worst-case line/load and ambient temperature conditions.
Buck Converter
P sw–n + Q gn
V in
Fsw
(3)
Diode Selection
P dc–n + 1.4
I rms–n
P sw–P + Q gp
Vin
P dc–p + 1.4
I rms–p
r DS(on)_n
Fsw )
V in
(4)
I pk
ǒtr ) tfǓ
fsw
(5)
2
(6)
r DS(on)_p
Boost Converter
P sw–n + Q gn
Vo
P dc–n + 1.4
I rms–n
P sw–P + Q gp
Vin
P dc–p + 1.4
I rms–p
f sw )
Vo
ǒt r ) t f Ǔ
I in
(7)
2
r DS(on)_n
fsw
r DS(on)_p
(8)
In PSM operation, the synchronous switch (n-channel in buck
configurations and p-channel in boost configurations) is
switched off to reduce switching losses. The circuit works as
a non-synchronous buck or boost converter, where the diode
freewheels during the off cycle. The operating frequency in
PSM is kept relatively low to reduce switching losses, which
means that dc losses can become significant if the parasitic
body diode is used as a free wheeling diode. The use of a low
forward drop Schottky diode is thus recommended to achieve
good efficiency results in PSM operation.
The other reason the parasitic body diode cannot be used as
a freewheeling diode is its dynamic behavior, the effect of
which becomes more significant during high frequency PWM
operation. Break before make is internally set at about 40 nS,
to avoid any possible shoot-through during the transition time.
The MOSFET internal body diode, being a silicon p-n junction
diode, can experience a significant reverse recovery minority
carrier charge if used to conduct in the forward direction during
the BBM period. The result is almost the same as
shoot-through without BBM and the losses are proportional to
the operating frequency. At the operating frequencies above 1
MHz, these could reduce efficiency significantly.
The Schottky should be chosen such that at a maximum peak
inductor current, the forward drop is less than the forward
breakdown of internal body diode. Figure 7 and 8 shows the
practical waveforms explaining the BBM.
(9)
(10)
Where,
rDS(on)_p, rDS(on)_n = on-resistance of the p- or n-channel
MOSFET at 25_C junction temperature ()
Qgn, Qgp = specified total gate charge for n-, p-channel
switches at VIN (C)
tr , tf = rise/fall time of respective switches (sec)
Irms-n, Irms-p = RMS currents in n-/p-channel switches (A) (see
Appendix)
Document Number: 71116
25-Feb-00
Ch1 – DH (p-channel Drive Output) (5 V/div)
Ch4 – DL (n-channel Drive Output) (5 V/div)
FIGURE 7. Break Before Make (N-channel turn on)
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ESR +
DV ESR
DI
C OUT +
1
DV C
ƪ2F1
1
2
ƫ
DI
2
sw
Output Ripple DVp–p + DV ESR ) DV C
Boost
Refer to Application Note AN715 to determine the required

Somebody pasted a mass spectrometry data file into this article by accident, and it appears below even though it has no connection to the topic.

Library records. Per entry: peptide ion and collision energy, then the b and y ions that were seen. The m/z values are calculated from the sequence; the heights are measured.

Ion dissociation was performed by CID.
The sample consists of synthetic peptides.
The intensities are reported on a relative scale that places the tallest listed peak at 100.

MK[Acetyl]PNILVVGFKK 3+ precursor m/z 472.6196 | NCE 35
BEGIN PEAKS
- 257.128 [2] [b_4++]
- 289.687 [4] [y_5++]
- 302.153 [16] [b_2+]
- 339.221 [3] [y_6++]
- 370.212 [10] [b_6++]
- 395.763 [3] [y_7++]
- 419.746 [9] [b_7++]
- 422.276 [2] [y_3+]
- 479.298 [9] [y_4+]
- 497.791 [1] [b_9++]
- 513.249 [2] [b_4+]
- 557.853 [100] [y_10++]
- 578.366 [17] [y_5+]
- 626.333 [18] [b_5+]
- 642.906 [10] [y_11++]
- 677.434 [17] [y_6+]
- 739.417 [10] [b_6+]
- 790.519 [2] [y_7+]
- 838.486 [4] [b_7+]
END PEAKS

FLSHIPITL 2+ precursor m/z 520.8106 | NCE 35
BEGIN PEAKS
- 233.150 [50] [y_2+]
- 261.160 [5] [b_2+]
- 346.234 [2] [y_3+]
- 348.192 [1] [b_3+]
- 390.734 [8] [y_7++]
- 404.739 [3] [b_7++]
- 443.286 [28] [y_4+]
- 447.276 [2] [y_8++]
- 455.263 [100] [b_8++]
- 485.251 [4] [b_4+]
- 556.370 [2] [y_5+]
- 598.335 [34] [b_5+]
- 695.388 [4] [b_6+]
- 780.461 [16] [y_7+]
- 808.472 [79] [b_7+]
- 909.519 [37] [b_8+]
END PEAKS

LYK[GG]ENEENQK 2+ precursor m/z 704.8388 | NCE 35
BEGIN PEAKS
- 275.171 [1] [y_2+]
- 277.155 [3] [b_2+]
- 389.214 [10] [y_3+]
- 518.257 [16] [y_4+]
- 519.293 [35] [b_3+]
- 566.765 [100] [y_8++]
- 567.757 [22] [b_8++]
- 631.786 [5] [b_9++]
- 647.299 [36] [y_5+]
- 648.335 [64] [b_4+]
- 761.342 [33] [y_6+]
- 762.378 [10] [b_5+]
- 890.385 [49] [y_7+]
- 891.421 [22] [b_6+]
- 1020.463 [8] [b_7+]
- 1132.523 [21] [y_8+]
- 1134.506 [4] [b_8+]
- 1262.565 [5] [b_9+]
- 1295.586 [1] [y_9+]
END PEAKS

inductance for a continuous conduction mode boost
conversion.
Ch1 – DH (p-channel Drive Output) (5 V/div)
LMIN +
V2IN
2
Fsw
D
V OUT
h
I OUT_MIN
Ch4 – DL (n-channel Drive Output) (5 V/div)
FIGURE 8. Break Before Make (P-channel turn on)
Inductor and Capacitor
Proper inductor and capacitor values should be chosen to
achieve the specified input/output ripple, for a selected
operating frequency. For a converter, operating at near
one-megahertz switching frequency, the low ESR ceramic
capacitors with values as low as 10 mF are good enough to
achieve 10-mVp-p ripple/noise at the output. The inductor
value determines the ripple current(DI) in the inductor and
output capacitor, for given input/output voltages and switching
frequency. The total peak-to-peak output ripple is contributed
by the DVESR, caused by the ESR of the ouptut capacitor and
the DVC, caused by the loss of charges from the output
capacitor. Equal contribution of ripple voltage from the ESR
and capacitance can be assumed for high frequency
converters using the low ESR ceramic capacitors.
Buck
In a boost converter, entire load current is supplied by the
output capacitor when the main switch is ON. Obviously, the
output capacitance required to support the load is quite high,
especially at a higher duty cycle. Moreover, the output
capacitor ESR needs to be low enough for minimum voltage
drop across it, while supporting the load. Use the following
equation to calculate the output capacitor, for a specified ripple
performance.
DV ESR
DI
I OUT
+
DV C
ESR +
C OUT
D MAX
Fsw
Output Ripple DVp–p + DV ESR ) DV C
Where,
LMIN = inductance required to remain in continuous conduction
mode operation (H)
DMAX = maximum duty cycle at minimum VIN
h = converter efficiency
Refer to equation 11 in appendix to calculate the inductance